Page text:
A key selling point that has made solar the fastest growing energy source in the world – rapidly falling costs – has seen a surge in speed.

Solar panel prices are up 18% since the start of the year, after falling 90% over the past decade. The reversal, triggered by a quadrupling in the cost of its key commodity, polysilicon, threatens to delay projects and slow the uptake of solar energy just as several major governments are stepping down to slow climate change.

“Solar disruption hasn’t been this bad in more than a decade,” said Jenny Chase, senior solar analyst with the BloombergNEF clean energy research group. “Developers and governments need to stop expecting solar power to get much cheaper quickly.” In a report last week, BNEF slightly lowered its forecast for solar expansion this year, citing rising material prices including polysilicon as the reason.

Panel manufacturer Canadian Solar Inc. announced on Thursday in a call for profits that higher prices are having an impact on demand and could delay some major projects. In India, around 10 gigawatts of projects could be affected, which is more than a quarter of the country’s current capacity, Mint reported, citing unnamed developers. According to analysts from Cowen & Co., major projects in the USA could also be postponed.

Projects that haven’t signed pricing agreements with utilities who buy the electricity may be delayed unless the customer is willing to pay a higher electricity tariff, according to Xiaojing Sun, an analyst at Wood Mackenzie Ltd.

For the solar industry, the timing couldn’t be worse. Renewable energies finally have a champion in the White House and ambitious climate targets have been announced across Europe and Asia.

At the heart of the crisis is polysilicon, an ultra-refined form of silicon, one of the most abundant materials on earth, commonly found in beach sand. As the solar industry prepared for an expected increase in module demand, polysilicon manufacturers could not keep up. Prices for the cleaned metalloid have hit $ 25.88 per kilogram, according to PVInsights, down from $ 6.19 less than a year ago.

According to analysts from Roth Capital Partners, including Philip Shen, polysilicon prices are likely to remain strong through the end of 2022.

And the problem isn’t limited to polysilicon. The solar industry is facing “profound challenges in terms of upstream supply chain costs,” said panel manufacturer Maxeon Solar Technologies Ltd. in April.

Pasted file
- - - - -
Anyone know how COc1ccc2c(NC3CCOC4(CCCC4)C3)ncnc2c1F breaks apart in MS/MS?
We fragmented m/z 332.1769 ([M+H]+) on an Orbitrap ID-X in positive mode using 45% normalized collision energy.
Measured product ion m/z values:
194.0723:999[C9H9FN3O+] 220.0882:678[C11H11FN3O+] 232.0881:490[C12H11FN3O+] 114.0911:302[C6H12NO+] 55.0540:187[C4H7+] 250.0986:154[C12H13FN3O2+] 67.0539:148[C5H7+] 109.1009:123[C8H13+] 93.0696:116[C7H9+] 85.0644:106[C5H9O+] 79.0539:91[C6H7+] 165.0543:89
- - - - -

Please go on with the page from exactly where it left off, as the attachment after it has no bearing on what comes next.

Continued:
Solar panels are made from sand that is heated and cleaned into bars of ultra-conductive polysilicon that are cut into wafer-thin wafers, wired into cells, and then assembled into panels that mount roofs and cover vast fields.

The prices for steel, aluminum and copper have risen, as have freight costs. Solar microinverter supplier Enphase Energy Inc. believes that its shipping volume will be limited by the availability of semiconductor components.

“It’s very painful after polysilicon,” said Canadian solar vice president Xiong Haibo at a conference in China, according to industry publication Solarbe. “Currently, none of the downstream companies are profitable and all are reducing production.”

However, the disruption to the long-term downtrend in costs is partially offset by continuous improvements in solar panel efficiency, said Nitin Apte, chairman of the board of Vena Energy Pte., A leading independent renewable energy operator in the Asia-Pacific region. The company has no plans to delay its solar projects in Japan, Taiwan, Australia and India this year.

“I see this as a short-term situation and some projects may affect our contingencies,” Nitin said in an interview at his Singapore office. “We’re not slowing down construction. We block orders at the best prices we can get. “

Long-term, the bottlenecks are driving new polysilicon plant construction, including the announcement of the world’s largest facility in China earlier this month.

“One would expect that any material that exhibits the growth of polysilicon would continue to have capacity injected into the system,” said Nitin of Vena. “The challenge is to perfectly match this capacity with growth.”